WASTE MANAGEMENT SYSTEMS – Integrating Waste to Energy

Why are effective Waste Management Systems important:



The increasing need to protect the natural environment and preservation of essential eco-systems:

The increasing need to protect communities and social environments:

Globally, the treatment of waste is becoming a major priority. The presence of micro-plastic in all eco-systems around the world has been identified – particularly the “ocean garbage patches”.

Effective Recycling has been identified as an integral part of a total Waste Management System and creates economic and social benefits to communities by creating new industries to produce “new” recycled products and energy.

The ability to create new products (Upcycling) from old waste is now an essential component of a Waste Management System. The aim is not to just construct a “Waste to Energy” Plant to convert waste in power – BUT – to work in partnership with government and local stakeholders to develop a “Waste Management System” that incorporates “Waste to energy” facilities, waste reduction initiatives, efficient waste collection and sorting, recycling initiatives, economic growth potential, community engagement and environmental management.

WIth our partners, including NextGEN NRG, FOS can provide an integrated system of waste management which combines initiatives for recycling, reduction, treatment and management that achieves the best outcomes to deliver strategic goals. Our team of industry experts are available to create a tailored solution to suit local conditions which includes:

  •  creation of economic development and employment generation options, sustainable communities and environments
  • compliance with UNESCO / United Nations / local and national guidelines and practices
  • creation of environment to attract support new industries focused on recycling and innovation
  • engage community in clean-up and recycling collection
  • enhance perception of Indonesia as a destination (tourism development)
  • participate in meeting the United Nations –  Sustainable Development Goals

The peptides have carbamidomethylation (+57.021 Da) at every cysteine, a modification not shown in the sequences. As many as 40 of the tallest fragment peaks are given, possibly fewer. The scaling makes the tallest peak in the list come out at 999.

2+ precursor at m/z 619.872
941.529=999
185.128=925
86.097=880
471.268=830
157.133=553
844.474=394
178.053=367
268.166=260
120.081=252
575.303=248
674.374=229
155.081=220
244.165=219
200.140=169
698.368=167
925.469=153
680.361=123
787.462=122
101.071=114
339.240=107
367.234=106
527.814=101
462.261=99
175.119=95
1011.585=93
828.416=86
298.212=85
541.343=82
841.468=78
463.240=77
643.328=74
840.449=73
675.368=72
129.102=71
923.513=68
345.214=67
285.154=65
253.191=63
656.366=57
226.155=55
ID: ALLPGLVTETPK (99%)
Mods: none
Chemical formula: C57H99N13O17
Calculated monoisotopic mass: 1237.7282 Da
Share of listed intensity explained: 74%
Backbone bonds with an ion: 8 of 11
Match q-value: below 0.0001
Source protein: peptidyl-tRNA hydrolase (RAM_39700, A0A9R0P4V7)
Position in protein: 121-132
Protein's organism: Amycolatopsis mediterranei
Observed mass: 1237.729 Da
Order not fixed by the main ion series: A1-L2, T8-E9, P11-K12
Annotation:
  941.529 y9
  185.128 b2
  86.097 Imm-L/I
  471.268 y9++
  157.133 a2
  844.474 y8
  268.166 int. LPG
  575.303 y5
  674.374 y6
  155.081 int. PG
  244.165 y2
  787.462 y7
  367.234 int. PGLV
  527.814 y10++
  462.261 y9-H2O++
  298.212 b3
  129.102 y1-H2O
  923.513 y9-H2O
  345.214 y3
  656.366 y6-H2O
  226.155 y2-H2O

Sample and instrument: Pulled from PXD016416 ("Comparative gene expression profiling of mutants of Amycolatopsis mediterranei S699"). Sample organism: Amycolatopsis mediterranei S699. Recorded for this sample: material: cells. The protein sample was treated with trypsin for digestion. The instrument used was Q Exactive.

• incorporates the general principles of international initiatives such as “Smart Cities” program
  • preserve local environment
  • develop skills development programs for local workforce

The success of Waste Management Systems are governed by :

  • Quality and quantity of waste available
  • Type of waste available
  • Collection and handling systems
  • Import options to supplement supply
  • Environmental standards
  • Economic feasibility options
  • Output achieved
  • Integration with other forms of renewable energy (including wind, solar and CST)

As a guide:

A midrange Waste to Energy facility may produce power for approx. 20,000 to 25,000 homes for the cost of approx. $107,000,000 USD. A system may require approx 2,200 t per day of rubbish to potentially produce approx. 1200 MW per hour of energy of which approx. 20% may be absorbed by the process to sustain the treatment process. This is all subject to a detailed analysis of the type and quantity of rubbish (and the level of potential recycling use of components of the rubbish available).

To tailor the best solution, our team of experts will:

  • analyse the potential waste supply options
  • assess potential growth over the period of the life cycle of the plant, from this information the type of Technology is then selected to best suit the environment.
  • consider potential revenue streams available and potentially produced from implementing the system
  • assess opportunities for community engagement
  • sustainable development opportunities created – including employment, skills generation, community development and environmental management
  • conduct detailed feasibility and consultation processes

Integrated Waste plants can be designed to suit any location and can blend with the local architecture.